Famed venture capitalist Marc Andreessen commented that "software is eating the world." He was referring to how technology has made its way into all aspects of the physical world. In the case of McDonald's (MCD 1.70%), software is literally helping customers eat more.

In recognition of the need to stay on the cutting edge, McDonald's recently acquired two tech companies that use predictive analytics and mobile software to improve the customer experience. These acquisitions will help the company stay competitive in a world where tech-enabled concepts like GrubHub and Uber Eats are making headway in the market for the American consumer.

A neon lit McDonald's on the corner of an intersection

Image source: McDonald's. Image source: https://corporate.mcdonalds.com/corpmcd/about-us/our-business-model.html

Investing in dynamic menus

The first move McDonald's made was to acquire Dynamic Yield -- the $300 million transaction was announced late last month.

Dynamic Yield is a "personalization and decision logic technology" company. In essence, McDonald's has been using Dynamic Yield's technology to improve the way its digital menu boards appear to customers. At first glance, Dynamic Yield seems to provide a pretty narrow technology use case, but in fact, it helps influence customer behavior, which can have a profound impact on McDonald's sales and profitability.

The software personalizes the way a menu appears to a customer based on several factors, including the time of day, weather, popular items, and the customer's history of purchases. For example, on a cold day, the menu may show off hot drinks more prominently than it would otherwise. Or if a restaurant's kitchen is busy, the menu can show items that may be quicker to produce, helping improve efficiency and minimize wait times.

McDonald's isn't taking a leap of faith on the technology. It has been testing Dynamic Yield in select stores for the past year. Once the acquisition is complete, the technology will be rolled out to drive-thru windows and digital kiosks inside stores across the United States.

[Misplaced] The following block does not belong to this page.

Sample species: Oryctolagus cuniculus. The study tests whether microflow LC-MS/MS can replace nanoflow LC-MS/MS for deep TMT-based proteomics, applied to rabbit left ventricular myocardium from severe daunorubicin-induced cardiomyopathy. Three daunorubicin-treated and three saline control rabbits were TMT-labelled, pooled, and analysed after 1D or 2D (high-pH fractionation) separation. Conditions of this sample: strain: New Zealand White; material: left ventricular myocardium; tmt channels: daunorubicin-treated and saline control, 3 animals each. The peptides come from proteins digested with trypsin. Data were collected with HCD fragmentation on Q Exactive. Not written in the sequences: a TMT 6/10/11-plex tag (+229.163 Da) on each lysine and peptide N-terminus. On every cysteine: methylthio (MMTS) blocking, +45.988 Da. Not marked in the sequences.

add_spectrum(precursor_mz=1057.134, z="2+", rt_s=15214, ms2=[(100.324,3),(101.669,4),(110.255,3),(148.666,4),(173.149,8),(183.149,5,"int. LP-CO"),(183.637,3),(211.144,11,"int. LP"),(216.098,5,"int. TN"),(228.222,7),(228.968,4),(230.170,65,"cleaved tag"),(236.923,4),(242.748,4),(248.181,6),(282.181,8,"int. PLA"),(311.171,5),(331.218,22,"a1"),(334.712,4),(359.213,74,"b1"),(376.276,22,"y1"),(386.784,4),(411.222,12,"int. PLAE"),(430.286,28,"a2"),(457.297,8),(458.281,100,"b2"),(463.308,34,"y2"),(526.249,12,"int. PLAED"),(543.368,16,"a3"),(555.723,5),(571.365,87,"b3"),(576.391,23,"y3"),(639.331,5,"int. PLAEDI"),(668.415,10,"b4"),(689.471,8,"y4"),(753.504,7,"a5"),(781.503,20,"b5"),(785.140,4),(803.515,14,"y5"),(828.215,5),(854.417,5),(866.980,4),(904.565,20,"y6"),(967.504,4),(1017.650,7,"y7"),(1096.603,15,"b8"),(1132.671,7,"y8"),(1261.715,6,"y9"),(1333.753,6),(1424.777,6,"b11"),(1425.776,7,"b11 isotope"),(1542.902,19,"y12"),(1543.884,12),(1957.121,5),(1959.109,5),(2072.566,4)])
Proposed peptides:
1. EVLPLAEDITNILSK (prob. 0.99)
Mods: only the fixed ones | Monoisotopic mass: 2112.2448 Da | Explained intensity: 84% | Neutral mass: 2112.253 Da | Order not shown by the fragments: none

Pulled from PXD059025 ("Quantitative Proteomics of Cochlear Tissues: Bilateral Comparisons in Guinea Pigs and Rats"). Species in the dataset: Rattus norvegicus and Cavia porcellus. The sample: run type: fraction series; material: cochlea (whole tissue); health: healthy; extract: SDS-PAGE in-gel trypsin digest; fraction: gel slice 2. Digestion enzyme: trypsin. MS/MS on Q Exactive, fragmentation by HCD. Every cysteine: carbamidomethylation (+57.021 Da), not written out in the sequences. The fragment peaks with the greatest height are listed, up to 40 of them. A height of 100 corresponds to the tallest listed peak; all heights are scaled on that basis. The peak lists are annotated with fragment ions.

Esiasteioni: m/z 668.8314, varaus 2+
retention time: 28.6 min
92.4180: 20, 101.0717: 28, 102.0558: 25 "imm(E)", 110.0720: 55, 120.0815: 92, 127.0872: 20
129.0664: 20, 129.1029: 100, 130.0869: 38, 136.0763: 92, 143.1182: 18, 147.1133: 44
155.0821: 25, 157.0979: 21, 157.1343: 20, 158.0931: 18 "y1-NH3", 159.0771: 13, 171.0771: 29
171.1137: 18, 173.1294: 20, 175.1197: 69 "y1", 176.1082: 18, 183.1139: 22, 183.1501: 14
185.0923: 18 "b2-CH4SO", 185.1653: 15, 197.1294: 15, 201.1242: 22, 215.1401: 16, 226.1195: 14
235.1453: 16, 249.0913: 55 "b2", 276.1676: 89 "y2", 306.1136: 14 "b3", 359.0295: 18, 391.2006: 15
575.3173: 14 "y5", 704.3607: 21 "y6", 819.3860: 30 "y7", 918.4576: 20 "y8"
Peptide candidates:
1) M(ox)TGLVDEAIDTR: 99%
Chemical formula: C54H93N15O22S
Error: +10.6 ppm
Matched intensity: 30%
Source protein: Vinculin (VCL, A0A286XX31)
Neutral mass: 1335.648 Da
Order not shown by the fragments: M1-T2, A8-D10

Investing in mobile

The second move was to establish a strategic partnership with mobile software company Plexure earlier this month.

Plexure already powers McDonald's mobile app in 48 countries outside the U.S. The new agreement gives McDonald's a 9.9% stake in Plexure and the exclusive right to use the technology in the quick-service restaurant setting. In exchange, McDonald's is paying the company approximately $3.7 million and offering Plexure greater access to its technology back-end and customer data.

Plexure is not just a software provider hosting mobile apps -- it's a customer engagement platform that uses digital marketing tools to increase sales. The software sends promotional offers, facilitates mobile ordering, and manages a customer loyalty program, in addition to serving as the basic technology backbone of the mobile app.

Plexure marks yet another way McDonald's is using technology and data analytics to personalize the customer experience. McDonald's is clearly anticipating a need to modernize its offerings based on the tools available and what the competition is doing.

The connected restaurant

In recent years, McDonald's has made several strides to upgrade its restaurants, including the development of the McDonald's mobile app, digital menu boards, and self-ordering kiosks. Because the company is so massive with nearly 38,000 locations in more than 100 countries, the technologies mostly operate independently of each other. However, as the company leans more into the usage of big data and predictive analytics, expect it to slowly unify its suite of services so it can more effectively leverage the data it collects at the restaurant level and translate that into a better dining experience.

After all, quick-service restaurant space is even more crowded as newer entrants such as Grubhub and Uber Eats expand their position in the market and give consumers more options. Preexisting rivals like Burger King and Wendy's won't stay idle, either. The good news is that management appears to be proactively shaping its strategy instead of letting the competition do it for them.